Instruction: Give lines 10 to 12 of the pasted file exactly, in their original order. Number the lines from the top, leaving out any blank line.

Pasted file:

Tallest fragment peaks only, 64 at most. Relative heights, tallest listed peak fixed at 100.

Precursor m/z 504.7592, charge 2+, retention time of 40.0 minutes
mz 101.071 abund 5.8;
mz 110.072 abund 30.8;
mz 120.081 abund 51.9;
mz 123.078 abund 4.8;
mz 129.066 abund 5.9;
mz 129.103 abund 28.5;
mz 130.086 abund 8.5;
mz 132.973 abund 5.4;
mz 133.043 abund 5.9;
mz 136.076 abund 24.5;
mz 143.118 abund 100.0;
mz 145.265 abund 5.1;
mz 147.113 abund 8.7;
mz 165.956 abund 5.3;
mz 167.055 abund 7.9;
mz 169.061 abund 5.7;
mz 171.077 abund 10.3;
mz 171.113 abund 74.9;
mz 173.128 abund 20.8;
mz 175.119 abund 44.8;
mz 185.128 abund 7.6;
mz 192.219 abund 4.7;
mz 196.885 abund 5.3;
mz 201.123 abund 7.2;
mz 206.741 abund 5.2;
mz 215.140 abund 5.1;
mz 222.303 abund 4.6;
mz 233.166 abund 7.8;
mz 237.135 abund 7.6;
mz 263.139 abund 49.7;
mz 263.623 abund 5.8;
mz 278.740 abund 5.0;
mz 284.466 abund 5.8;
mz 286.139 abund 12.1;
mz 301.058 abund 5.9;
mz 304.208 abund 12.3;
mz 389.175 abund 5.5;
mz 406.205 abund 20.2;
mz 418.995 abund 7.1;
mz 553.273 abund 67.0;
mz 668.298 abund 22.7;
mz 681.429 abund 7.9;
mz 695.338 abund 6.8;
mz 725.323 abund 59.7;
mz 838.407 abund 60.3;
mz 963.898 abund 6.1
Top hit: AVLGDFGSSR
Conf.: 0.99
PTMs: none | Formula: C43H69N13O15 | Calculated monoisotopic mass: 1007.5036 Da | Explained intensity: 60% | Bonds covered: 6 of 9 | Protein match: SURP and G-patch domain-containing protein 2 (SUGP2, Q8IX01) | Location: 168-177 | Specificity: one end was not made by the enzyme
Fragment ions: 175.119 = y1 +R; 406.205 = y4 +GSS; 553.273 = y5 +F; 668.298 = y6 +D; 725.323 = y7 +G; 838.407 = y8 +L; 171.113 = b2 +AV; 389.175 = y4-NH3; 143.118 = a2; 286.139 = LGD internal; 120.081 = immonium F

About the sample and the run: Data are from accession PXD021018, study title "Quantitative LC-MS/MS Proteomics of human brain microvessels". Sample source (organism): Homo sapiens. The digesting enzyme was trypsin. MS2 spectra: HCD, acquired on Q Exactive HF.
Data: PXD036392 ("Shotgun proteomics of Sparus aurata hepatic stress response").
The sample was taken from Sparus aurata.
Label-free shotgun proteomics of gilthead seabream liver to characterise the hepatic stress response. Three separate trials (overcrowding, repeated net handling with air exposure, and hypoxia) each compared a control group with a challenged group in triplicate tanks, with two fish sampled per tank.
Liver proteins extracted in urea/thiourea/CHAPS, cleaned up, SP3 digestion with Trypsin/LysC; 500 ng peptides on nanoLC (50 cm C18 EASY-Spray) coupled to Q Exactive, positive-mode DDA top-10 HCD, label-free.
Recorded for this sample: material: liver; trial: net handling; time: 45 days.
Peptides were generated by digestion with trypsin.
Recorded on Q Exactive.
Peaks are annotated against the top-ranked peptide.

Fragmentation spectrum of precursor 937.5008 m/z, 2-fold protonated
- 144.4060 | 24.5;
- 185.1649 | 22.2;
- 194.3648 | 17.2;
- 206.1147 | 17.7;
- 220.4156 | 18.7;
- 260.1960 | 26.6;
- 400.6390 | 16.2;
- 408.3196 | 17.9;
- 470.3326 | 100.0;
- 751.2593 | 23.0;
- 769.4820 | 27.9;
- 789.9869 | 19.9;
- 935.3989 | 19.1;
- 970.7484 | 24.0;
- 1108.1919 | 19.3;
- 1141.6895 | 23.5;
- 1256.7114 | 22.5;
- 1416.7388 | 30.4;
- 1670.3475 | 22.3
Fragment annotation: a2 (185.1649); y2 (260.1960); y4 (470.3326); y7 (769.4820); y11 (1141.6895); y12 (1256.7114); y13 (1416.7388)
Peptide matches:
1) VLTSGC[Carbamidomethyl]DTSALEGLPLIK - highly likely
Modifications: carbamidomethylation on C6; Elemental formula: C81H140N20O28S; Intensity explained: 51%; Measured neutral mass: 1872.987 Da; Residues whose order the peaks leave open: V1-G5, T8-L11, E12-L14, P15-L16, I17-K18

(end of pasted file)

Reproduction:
mz 132.973 abund 5.4;
mz 133.043 abund 5.9;
mz 136.076 abund 24.5;